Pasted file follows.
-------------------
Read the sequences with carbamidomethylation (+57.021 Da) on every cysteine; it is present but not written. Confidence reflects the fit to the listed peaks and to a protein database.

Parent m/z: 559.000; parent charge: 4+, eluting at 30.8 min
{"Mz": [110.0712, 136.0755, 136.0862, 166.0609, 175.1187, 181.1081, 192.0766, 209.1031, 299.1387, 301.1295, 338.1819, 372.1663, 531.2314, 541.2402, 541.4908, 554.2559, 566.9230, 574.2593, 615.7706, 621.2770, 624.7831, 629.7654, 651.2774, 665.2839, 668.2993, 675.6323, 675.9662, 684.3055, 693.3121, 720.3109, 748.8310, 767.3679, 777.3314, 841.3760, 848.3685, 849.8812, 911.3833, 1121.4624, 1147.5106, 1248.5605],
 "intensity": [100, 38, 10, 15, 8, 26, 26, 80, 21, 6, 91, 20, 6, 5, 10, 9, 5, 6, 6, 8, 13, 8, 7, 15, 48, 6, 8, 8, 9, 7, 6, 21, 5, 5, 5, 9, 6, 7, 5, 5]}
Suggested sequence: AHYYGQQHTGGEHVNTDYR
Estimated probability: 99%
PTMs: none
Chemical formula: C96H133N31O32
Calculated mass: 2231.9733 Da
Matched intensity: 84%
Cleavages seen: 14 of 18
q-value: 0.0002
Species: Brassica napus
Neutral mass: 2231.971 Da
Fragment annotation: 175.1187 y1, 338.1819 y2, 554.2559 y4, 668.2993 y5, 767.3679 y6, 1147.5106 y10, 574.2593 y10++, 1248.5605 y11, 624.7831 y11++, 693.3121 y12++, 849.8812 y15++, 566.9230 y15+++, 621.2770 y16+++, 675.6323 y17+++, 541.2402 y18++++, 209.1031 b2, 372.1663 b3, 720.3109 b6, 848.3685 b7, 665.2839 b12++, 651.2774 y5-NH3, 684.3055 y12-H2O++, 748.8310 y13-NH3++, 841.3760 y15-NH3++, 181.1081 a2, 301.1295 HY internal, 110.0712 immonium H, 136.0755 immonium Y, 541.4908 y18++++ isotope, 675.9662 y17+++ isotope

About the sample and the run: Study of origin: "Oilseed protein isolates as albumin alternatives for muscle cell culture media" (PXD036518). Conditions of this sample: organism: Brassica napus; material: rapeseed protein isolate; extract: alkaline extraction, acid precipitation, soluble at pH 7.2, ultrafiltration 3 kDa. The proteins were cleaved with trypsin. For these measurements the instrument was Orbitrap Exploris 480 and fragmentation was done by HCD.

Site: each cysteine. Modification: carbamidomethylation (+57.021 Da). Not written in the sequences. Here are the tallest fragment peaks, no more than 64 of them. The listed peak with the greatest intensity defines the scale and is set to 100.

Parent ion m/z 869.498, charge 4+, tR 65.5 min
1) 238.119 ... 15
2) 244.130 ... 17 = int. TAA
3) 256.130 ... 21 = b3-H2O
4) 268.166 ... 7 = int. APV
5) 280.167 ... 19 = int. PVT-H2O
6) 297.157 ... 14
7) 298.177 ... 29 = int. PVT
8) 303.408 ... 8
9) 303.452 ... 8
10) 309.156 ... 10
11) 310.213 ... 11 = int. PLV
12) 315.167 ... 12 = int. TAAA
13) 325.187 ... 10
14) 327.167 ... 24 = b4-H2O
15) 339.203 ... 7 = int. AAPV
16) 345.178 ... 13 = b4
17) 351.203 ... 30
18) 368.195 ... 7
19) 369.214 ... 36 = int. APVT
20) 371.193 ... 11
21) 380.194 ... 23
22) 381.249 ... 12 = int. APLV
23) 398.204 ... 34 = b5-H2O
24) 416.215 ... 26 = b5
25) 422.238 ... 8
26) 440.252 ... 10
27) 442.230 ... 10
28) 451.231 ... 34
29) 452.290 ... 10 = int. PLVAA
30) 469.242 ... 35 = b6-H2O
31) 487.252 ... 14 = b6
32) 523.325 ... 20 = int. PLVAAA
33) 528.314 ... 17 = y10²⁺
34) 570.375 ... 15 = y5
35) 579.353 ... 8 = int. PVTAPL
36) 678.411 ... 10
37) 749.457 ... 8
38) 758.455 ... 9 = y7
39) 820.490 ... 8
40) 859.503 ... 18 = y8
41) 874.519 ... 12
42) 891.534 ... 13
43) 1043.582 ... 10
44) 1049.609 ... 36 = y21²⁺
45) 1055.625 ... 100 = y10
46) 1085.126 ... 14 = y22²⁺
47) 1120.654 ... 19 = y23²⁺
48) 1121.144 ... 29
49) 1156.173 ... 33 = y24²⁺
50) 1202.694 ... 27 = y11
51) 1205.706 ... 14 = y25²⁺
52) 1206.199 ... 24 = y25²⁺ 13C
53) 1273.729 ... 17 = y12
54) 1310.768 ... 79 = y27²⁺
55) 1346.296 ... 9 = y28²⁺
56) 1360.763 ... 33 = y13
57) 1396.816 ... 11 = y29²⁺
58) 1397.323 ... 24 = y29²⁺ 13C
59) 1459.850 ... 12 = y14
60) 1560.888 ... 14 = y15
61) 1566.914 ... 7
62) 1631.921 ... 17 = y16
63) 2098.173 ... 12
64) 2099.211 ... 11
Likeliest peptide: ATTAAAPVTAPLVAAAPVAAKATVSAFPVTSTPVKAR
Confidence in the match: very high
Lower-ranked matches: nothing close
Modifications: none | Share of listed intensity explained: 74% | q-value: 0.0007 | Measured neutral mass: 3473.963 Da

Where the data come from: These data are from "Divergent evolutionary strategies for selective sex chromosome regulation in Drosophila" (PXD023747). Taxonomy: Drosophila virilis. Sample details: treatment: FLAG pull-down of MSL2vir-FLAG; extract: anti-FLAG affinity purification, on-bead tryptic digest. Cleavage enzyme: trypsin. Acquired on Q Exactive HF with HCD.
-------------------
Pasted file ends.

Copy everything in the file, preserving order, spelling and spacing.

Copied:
Read the sequences with carbamidomethylation (+57.021 Da) on every cysteine; it is present but not written. Confidence reflects the fit to the listed peaks and to a protein database.

Parent m/z: 559.000; parent charge: 4+, eluting at 30.8 min
{"Mz": [110.0712, 136.0755, 136.0862, 166.0609, 175.1187, 181.1081, 192.0766, 209.1031, 299.1387, 301.1295, 338.1819, 372.1663, 531.2314, 541.2402, 541.4908, 554.2559, 566.9230, 574.2593, 615.7706, 621.2770, 624.7831, 629.7654, 651.2774, 665.2839, 668.2993, 675.6323, 675.9662, 684.3055, 693.3121, 720.3109, 748.8310, 767.3679, 777.3314, 841.3760, 848.3685, 849.8812, 911.3833, 1121.4624, 1147.5106, 1248.5605],
 "intensity": [100, 38, 10, 15, 8, 26, 26, 80, 21, 6, 91, 20, 6, 5, 10, 9, 5, 6, 6, 8, 13, 8, 7, 15, 48, 6, 8, 8, 9, 7, 6, 21, 5, 5, 5, 9, 6, 7, 5, 5]}
Suggested sequence: AHYYGQQHTGGEHVNTDYR
Estimated probability: 99%
PTMs: none
Chemical formula: C96H133N31O32
Calculated mass: 2231.9733 Da
Matched intensity: 84%
Cleavages seen: 14 of 18
q-value: 0.0002
Species: Brassica napus
Neutral mass: 2231.971 Da
Fragment annotation: 175.1187 y1, 338.1819 y2, 554.2559 y4, 668.2993 y5, 767.3679 y6, 1147.5106 y10, 574.2593 y10++, 1248.5605 y11, 624.7831 y11++, 693.3121 y12++, 849.8812 y15++, 566.9230 y15+++, 621.2770 y16+++, 675.6323 y17+++, 541.2402 y18++++, 209.1031 b2, 372.1663 b3, 720.3109 b6, 848.3685 b7, 665.2839 b12++, 651.2774 y5-NH3, 684.3055 y12-H2O++, 748.8310 y13-NH3++, 841.3760 y15-NH3++, 181.1081 a2, 301.1295 HY internal, 110.0712 immonium H, 136.0755 immonium Y, 541.4908 y18++++ isotope, 675.9662 y17+++ isotope

About the sample and the run: Study of origin: "Oilseed protein isolates as albumin alternatives for muscle cell culture media" (PXD036518). Conditions of this sample: organism: Brassica napus; material: rapeseed protein isolate; extract: alkaline extraction, acid precipitation, soluble at pH 7.2, ultrafiltration 3 kDa. The proteins were cleaved with trypsin. For these measurements the instrument was Orbitrap Exploris 480 and fragmentation was done by HCD.

Site: each cysteine. Modification: carbamidomethylation (+57.021 Da). Not written in the sequences. Here are the tallest fragment peaks, no more than 64 of them. The listed peak with the greatest intensity defines the scale and is set to 100.

Parent ion m/z 869.498, charge 4+, tR 65.5 min
1) 238.119 ... 15
2) 244.130 ... 17 = int. TAA
3) 256.130 ... 21 = b3-H2O
4) 268.166 ... 7 = int. APV
5) 280.167 ... 19 = int. PVT-H2O
6) 297.157 ... 14
7) 298.177 ... 29 = int. PVT
8) 303.408 ... 8
9) 303.452 ... 8
10) 309.156 ... 10
11) 310.213 ... 11 = int. PLV
12) 315.167 ... 12 = int. TAAA
13) 325.187 ... 10
14) 327.167 ... 24 = b4-H2O
15) 339.203 ... 7 = int. AAPV
16) 345.178 ... 13 = b4
17) 351.203 ... 30
18) 368.195 ... 7
19) 369.214 ... 36 = int. APVT
20) 371.193 ... 11
21) 380.194 ... 23
22) 381.249 ... 12 = int. APLV
23) 398.204 ... 34 = b5-H2O
24) 416.215 ... 26 = b5
25) 422.238 ... 8
26) 440.252 ... 10
27) 442.230 ... 10
28) 451.231 ... 34
29) 452.290 ... 10 = int. PLVAA
30) 469.242 ... 35 = b6-H2O
31) 487.252 ... 14 = b6
32) 523.325 ... 20 = int. PLVAAA
33) 528.314 ... 17 = y10²⁺
34) 570.375 ... 15 = y5
35) 579.353 ... 8 = int. PVTAPL
36) 678.411 ... 10
37) 749.457 ... 8
38) 758.455 ... 9 = y7
39) 820.490 ... 8
40) 859.503 ... 18 = y8
41) 874.519 ... 12
42) 891.534 ... 13
43) 1043.582 ... 10
44) 1049.609 ... 36 = y21²⁺
45) 1055.625 ... 100 = y10
46) 1085.126 ... 14 = y22²⁺
47) 1120.654 ... 19 = y23²⁺
48) 1121.144 ... 29
49) 1156.173 ... 33 = y24²⁺
50) 1202.694 ... 27 = y11
51) 1205.706 ... 14 = y25²⁺
52) 1206.199 ... 24 = y25²⁺ 13C
53) 1273.729 ... 17 = y12
54) 1310.768 ... 79 = y27²⁺
55) 1346.296 ... 9 = y28²⁺
56) 1360.763 ... 33 = y13
57) 1396.816 ... 11 = y29²⁺
58) 1397.323 ... 24 = y29²⁺ 13C
59) 1459.850 ... 12 = y14
60) 1560.888 ... 14 = y15
61) 1566.914 ... 7
62) 1631.921 ... 17 = y16
63) 2098.173 ... 12
64) 2099.211 ... 11
Likeliest peptide: ATTAAAPVTAPLVAAAPVAAKATVSAFPVTSTPVKAR
Confidence in the match: very high
Lower-ranked matches: nothing close
Modifications: none | Share of listed intensity explained: 74% | q-value: 0.0007 | Measured neutral mass: 3473.963 Da

Where the data come from: These data are from "Divergent evolutionary strategies for selective sex chromosome regulation in Drosophila" (PXD023747). Taxonomy: Drosophila virilis. Sample details: treatment: FLAG pull-down of MSL2vir-FLAG; extract: anti-FLAG affinity purification, on-bead tryptic digest. Cleavage enzyme: trypsin. Acquired on Q Exactive HF with HCD.